The voice acting is strong, meshing well with the character modeling chosen for the film version.  The film makes a few changes from the novella, most notably in adding a companion character for Coraline, Wybie Lovat.  Wybie provides some exposition that contextualizes the events at the house, and is part of the film adaptation’s efforts to flesh out the story into a shapen and scope that fits the medium and the time (111 minutes).

If you don’t know the novella, here’s a short synopsis:

Coraline Jones is an inquisitive, curious explorer of a nine year old girl.  She and her family have moved into an apartment in an old house in the country, but is ignored by her parents, who are both writers.  In the film, her parents are up against a deadline, which accounts for their distaction.

After exploring the house and the environs, she finds, inside the house, a door to nowhere.  The door leads to a mirror of her apartment, but with her ‘Other Mother,’ who looks the same except for black buttons as her eyes.  As Coraline’s visits to the world of the Other Mother continue, the wonderous turns to the delightfully creepy, as Selick and his team build on Gaiman’s surrealist vision to deliver a story that is tight, symbolicaly rich but never confusing.

To speak more about the voice talent — Dakota Fanning gives the right balance of youth, curiosity and spunk for Coraline, Teri Hatcher plays from distracted to warm to terrifying as the Mother/Other Mother, and John Hodgeman puts in a great supporting performance as the Father/Other Father.

Coraline is one of a sadly few film adaptations of novels/textual works where the adaptation both adds to the original work while doing justice to its source material.  Selick’s film Coraline gives a visual/auditory experience which enriches the textual experience of Gaiman (and McKean, if you have the illustrations)’s novella.  A viewer can easily appreciate the film version without having read the book, as did my sister.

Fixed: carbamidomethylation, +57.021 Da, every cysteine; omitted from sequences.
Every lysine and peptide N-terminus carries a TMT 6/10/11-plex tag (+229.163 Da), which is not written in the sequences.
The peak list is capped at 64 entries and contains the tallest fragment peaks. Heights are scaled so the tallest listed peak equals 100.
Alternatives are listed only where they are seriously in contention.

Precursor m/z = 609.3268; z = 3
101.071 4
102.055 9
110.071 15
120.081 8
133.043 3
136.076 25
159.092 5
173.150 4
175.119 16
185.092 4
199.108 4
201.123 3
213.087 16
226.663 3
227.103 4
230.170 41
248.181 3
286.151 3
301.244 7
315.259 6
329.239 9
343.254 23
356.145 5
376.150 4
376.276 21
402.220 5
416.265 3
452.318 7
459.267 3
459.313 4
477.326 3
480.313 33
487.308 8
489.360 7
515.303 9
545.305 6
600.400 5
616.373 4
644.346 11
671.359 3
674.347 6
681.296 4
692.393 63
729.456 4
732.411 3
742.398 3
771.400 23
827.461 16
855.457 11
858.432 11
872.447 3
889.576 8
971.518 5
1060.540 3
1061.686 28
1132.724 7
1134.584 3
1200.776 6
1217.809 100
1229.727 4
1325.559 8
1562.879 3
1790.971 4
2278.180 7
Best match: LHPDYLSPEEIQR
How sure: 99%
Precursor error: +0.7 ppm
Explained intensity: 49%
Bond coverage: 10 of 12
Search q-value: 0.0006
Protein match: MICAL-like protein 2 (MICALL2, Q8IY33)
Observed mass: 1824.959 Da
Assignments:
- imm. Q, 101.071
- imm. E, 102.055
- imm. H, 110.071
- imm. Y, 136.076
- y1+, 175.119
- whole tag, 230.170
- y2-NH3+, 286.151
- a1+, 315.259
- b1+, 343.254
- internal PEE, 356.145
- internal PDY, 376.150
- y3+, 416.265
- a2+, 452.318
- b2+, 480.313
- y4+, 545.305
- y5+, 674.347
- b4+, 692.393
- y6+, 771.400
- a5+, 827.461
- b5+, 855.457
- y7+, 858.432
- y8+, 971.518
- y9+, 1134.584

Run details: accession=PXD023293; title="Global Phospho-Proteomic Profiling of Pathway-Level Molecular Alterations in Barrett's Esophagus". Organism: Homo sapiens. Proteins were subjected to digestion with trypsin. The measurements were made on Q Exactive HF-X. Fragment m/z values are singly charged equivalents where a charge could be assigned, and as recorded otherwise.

The film is currently playing in 3-D for a limited time, and I highly recommend that everyone take the chance to see it in 3-D.  Unlike “Chuck vs. The Third Dimension,” Coraline makes striking use of the 3-D technology, enhancing critical emotional moments and providing texture for the film.  The 3-D provides a depth of field, makes the high-emotion moments ‘pop,’ and creates an overall more visceral experience.

Movie Mini-Reviews

I’ve been both ill and snowed-in this week.  Therefore, I’ve seen a few movies of late.  Here are some short thoughts.

Blue State ( 2007 ) Breckin Meyer is Bleeding Heart Liberal John, who promises on TV that he’ll move to Canada if Kerry loses the 2004 election.  He is joined by Anna Paquin as the cute but guarded Chloe.  John is more than a bit preachy, but luckily Meyer carries it off well — he’s annoying about his views, but in the disbelieving desperate way, that gets explained well throughout the film, and it captures the disbelief and despair of the time.  Anna Paquin plays cute but world-weary rather than falling into a Garden State-esque Manic Pixie Dream Girl role which is so common for romantic comedies.

100 Girls ( 2000 ) — Tries to examine the conflicting cultural factors surrounding gender in a feminist age, dating, and love.  College freshman Matthew (Jonathan Tucker) is trapped in a dark elevator of a girl’s dormitory and meets/sleeps with the ‘love of his life.’  In the morning, he is left with only a piece of her underwear.  Matthew spends the year trying to re-connect with the girl, learning and discussing with the camera topics like feminism, masculinity, gender, dating and love.   The discussions of gender and love make this more of a meta-romantic comedy, examining the process and the biases as the story plays out.  The end product is laudable for its effort if not the execution.